Tuesday, 11 July 2017

"Lotte's Chemical Reaction"

A rather negative story about Lotte Chemical Titan from Bloomberg.

Some snippets:

Lotte Group seemed to be getting back to business after a rough year of court battles, family feuds and strained relations with China. 

Not so fast.

Believers in South Korea's fifth-largest conglomerate were hoping for a much-needed win with Lotte Chemical Titan Holding Bhd., the petrochemical unit that began trading in Malaysia Tuesday. Revival of the long-delayed 3.77 billion ringgit ($877 million) initial public offering, Malaysia's biggest since 2012, caps a period that has seen the group also take steps to settle family disputes and boost corporate debt sales.

But in the opposite of a typical IPO bump, shares of Lotte Chemical Titan fell below the opening price pretty much immediately -- and that was after the company cut the bottom of its price range to 6.50 ringgit a share, from 7.60 ringgit. By midday in Kuala Lumpur, the shares were down 2 percent.

Investors are right to bet against the newly listed company. The reason the Malaysian chemical maker cut its IPO price and trimmed the number of institutional shares has little to do with macro issues like equity demand and more to do with how Lotte missed a fundamental shift in the petrochemicals market.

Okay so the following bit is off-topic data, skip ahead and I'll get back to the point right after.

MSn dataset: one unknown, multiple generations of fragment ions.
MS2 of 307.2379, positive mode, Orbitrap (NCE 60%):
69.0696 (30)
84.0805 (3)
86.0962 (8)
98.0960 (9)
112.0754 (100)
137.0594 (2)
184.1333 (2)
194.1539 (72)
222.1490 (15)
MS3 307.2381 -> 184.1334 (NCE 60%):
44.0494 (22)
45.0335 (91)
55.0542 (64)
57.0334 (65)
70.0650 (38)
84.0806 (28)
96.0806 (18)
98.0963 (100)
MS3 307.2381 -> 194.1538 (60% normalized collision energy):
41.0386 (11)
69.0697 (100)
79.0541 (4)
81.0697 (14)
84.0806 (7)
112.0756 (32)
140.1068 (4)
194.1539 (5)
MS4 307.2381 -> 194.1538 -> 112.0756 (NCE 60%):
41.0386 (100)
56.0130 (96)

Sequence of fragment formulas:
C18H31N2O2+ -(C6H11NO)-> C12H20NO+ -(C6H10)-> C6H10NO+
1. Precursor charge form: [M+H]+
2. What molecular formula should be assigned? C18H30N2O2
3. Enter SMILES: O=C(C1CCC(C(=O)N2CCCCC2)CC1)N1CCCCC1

While Lotte was hell-bent on getting the flotation done after taking the company private more than six years ago, it miscalculated in betting that the market would be willing to overlook the business's problems just because of a dearth of IPOs for large investors.

Back when Lotte took the unit private, the global economic recovery was driving strong demand for the raw materials used to make plastic and synthetic fibers used in everything from appliances to automobiles.